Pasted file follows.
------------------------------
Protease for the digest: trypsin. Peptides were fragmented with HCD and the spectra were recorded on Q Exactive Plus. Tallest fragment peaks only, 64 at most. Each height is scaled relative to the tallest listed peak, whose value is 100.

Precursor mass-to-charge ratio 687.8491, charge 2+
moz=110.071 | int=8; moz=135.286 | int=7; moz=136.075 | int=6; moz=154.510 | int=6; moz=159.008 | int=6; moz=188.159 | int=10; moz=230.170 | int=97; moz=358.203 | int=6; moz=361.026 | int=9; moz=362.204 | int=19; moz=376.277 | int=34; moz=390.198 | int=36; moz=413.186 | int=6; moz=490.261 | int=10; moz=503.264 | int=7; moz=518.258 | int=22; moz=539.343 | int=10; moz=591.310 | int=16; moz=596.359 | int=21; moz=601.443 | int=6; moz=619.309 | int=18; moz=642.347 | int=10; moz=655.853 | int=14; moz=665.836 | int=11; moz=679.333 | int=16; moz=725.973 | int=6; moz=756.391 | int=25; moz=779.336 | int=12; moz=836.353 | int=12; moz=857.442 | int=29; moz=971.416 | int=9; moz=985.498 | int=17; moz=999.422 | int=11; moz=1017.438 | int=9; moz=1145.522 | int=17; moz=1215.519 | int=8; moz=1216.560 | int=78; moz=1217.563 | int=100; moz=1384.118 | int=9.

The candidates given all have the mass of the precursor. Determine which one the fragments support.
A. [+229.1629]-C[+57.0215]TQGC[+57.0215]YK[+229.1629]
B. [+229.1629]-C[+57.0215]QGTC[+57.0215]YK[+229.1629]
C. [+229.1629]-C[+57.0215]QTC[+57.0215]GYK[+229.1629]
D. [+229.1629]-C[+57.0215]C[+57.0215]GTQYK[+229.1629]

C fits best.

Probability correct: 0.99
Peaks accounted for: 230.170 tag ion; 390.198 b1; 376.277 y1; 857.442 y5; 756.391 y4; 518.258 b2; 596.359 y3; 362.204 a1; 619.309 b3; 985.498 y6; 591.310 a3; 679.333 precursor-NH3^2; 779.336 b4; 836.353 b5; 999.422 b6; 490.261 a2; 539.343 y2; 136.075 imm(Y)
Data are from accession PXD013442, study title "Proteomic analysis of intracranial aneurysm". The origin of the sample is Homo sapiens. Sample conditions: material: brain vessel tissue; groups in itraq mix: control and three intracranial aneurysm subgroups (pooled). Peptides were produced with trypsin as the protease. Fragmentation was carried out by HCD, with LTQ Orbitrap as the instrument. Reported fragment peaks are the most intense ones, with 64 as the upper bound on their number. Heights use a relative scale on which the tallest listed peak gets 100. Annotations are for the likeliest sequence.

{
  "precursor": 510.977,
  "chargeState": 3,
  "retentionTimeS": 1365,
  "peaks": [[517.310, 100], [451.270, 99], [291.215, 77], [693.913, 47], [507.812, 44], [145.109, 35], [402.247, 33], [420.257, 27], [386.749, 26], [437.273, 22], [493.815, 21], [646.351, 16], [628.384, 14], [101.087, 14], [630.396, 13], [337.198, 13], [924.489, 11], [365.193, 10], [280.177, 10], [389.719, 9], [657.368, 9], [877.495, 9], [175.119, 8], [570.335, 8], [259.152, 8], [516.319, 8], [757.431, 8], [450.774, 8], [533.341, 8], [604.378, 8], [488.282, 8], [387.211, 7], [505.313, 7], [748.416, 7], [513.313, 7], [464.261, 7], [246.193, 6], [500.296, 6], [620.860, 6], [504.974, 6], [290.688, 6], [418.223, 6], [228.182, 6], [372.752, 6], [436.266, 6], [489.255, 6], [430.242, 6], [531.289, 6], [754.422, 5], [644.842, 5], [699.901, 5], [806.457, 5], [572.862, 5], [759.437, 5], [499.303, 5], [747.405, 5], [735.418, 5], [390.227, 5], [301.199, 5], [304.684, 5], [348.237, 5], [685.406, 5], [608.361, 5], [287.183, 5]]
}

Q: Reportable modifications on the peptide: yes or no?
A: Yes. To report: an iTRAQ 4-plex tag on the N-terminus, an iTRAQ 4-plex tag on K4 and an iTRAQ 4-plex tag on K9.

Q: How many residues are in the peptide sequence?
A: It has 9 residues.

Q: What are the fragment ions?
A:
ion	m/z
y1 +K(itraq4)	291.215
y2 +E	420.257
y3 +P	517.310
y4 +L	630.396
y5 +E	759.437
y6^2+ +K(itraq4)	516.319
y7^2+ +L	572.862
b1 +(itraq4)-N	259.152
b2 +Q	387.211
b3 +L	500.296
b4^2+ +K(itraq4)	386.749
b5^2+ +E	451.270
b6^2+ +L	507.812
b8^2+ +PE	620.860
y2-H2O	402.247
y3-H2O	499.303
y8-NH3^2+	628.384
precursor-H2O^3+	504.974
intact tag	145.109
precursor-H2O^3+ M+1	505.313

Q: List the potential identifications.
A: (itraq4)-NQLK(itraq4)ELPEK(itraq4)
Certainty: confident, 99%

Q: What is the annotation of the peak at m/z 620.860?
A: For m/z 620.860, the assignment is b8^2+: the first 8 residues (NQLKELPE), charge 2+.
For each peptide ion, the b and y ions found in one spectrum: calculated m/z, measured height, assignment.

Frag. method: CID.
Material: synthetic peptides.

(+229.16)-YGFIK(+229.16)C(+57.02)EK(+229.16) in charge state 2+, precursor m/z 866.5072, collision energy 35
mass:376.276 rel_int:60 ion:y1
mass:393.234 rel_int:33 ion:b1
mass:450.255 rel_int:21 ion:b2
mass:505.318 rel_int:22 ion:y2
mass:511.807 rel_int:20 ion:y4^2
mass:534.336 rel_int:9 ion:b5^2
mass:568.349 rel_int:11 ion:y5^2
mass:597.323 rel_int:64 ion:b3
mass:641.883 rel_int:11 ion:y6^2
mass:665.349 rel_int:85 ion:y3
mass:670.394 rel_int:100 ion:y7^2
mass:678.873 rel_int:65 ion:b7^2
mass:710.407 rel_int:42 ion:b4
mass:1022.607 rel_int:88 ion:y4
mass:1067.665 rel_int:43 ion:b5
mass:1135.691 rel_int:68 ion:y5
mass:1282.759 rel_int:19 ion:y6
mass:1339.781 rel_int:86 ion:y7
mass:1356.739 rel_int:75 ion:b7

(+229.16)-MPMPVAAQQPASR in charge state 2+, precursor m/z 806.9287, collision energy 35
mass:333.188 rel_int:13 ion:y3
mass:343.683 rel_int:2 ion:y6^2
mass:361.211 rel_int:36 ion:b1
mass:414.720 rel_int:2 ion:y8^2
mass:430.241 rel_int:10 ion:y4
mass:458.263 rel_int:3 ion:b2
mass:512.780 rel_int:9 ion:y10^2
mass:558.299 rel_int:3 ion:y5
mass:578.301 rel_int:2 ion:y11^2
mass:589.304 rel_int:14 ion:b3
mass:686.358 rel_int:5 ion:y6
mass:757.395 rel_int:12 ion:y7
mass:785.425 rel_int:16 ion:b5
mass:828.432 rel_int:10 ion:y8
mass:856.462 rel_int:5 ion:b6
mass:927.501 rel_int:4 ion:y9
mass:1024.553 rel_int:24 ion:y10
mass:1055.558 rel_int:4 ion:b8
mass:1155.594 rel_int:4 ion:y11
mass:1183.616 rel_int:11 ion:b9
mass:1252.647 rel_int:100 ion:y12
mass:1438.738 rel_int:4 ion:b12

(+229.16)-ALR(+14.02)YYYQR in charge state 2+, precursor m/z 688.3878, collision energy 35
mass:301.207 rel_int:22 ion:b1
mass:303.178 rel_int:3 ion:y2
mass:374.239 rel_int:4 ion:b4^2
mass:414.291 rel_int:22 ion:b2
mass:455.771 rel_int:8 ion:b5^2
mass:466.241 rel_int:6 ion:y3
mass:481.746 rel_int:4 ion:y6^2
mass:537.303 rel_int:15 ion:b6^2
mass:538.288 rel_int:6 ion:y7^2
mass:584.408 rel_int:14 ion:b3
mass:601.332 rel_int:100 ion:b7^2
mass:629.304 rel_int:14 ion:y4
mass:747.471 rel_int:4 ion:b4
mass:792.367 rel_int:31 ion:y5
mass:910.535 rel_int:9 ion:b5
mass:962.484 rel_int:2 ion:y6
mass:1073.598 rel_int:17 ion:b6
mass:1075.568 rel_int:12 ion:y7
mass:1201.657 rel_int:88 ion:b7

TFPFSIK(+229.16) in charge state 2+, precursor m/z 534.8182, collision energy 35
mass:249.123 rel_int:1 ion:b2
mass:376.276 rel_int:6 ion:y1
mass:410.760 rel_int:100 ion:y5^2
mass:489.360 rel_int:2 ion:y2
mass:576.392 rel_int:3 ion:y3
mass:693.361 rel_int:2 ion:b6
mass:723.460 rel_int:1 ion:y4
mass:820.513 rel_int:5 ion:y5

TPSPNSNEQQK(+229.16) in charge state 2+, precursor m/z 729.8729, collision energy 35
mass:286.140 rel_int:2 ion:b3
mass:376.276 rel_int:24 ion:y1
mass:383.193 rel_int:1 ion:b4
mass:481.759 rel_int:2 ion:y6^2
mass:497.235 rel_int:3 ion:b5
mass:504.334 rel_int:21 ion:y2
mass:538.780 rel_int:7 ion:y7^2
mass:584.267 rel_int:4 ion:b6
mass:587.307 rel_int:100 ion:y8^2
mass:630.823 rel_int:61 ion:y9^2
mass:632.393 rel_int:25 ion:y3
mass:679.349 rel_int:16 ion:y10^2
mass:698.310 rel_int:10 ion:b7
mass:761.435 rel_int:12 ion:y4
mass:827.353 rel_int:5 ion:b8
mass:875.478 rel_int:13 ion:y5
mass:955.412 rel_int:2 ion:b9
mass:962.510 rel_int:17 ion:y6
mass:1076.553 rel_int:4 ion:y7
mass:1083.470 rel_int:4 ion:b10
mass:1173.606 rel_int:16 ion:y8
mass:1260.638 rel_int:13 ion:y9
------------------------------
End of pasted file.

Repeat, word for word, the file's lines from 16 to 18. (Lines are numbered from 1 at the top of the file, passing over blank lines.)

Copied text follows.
  "retentionTimeS": 1365,
  "peaks": [[517.310, 100], [451.270, 99], [291.215, 77], [693.913, 47], [507.812, 44], [145.109, 35], [402.247, 33], [420.257, 27], [386.749, 26], [437.273, 22], [493.815, 21], [646.351, 16], [628.384, 14], [101.087, 14], [630.396, 13], [337.198, 13], [924.489, 11], [365.193, 10], [280.177, 10], [389.719, 9], [657.368, 9], [877.495, 9], [175.119, 8], [570.335, 8], [259.152, 8], [516.319, 8], [757.431, 8], [450.774, 8], [533.341, 8], [604.378, 8], [488.282, 8], [387.211, 7], [505.313, 7], [748.416, 7], [513.313, 7], [464.261, 7], [246.193, 6], [500.296, 6], [620.860, 6], [504.974, 6], [290.688, 6], [418.223, 6], [228.182, 6], [372.752, 6], [436.266, 6], [489.255, 6], [430.242, 6], [531.289, 6], [754.422, 5], [644.842, 5], [699.901, 5], [806.457, 5], [572.862, 5], [759.437, 5], [499.303, 5], [747.405, 5], [735.418, 5], [390.227, 5], [301.199, 5], [304.684, 5], [348.237, 5], [685.406, 5], [608.361, 5], [287.183, 5]]
}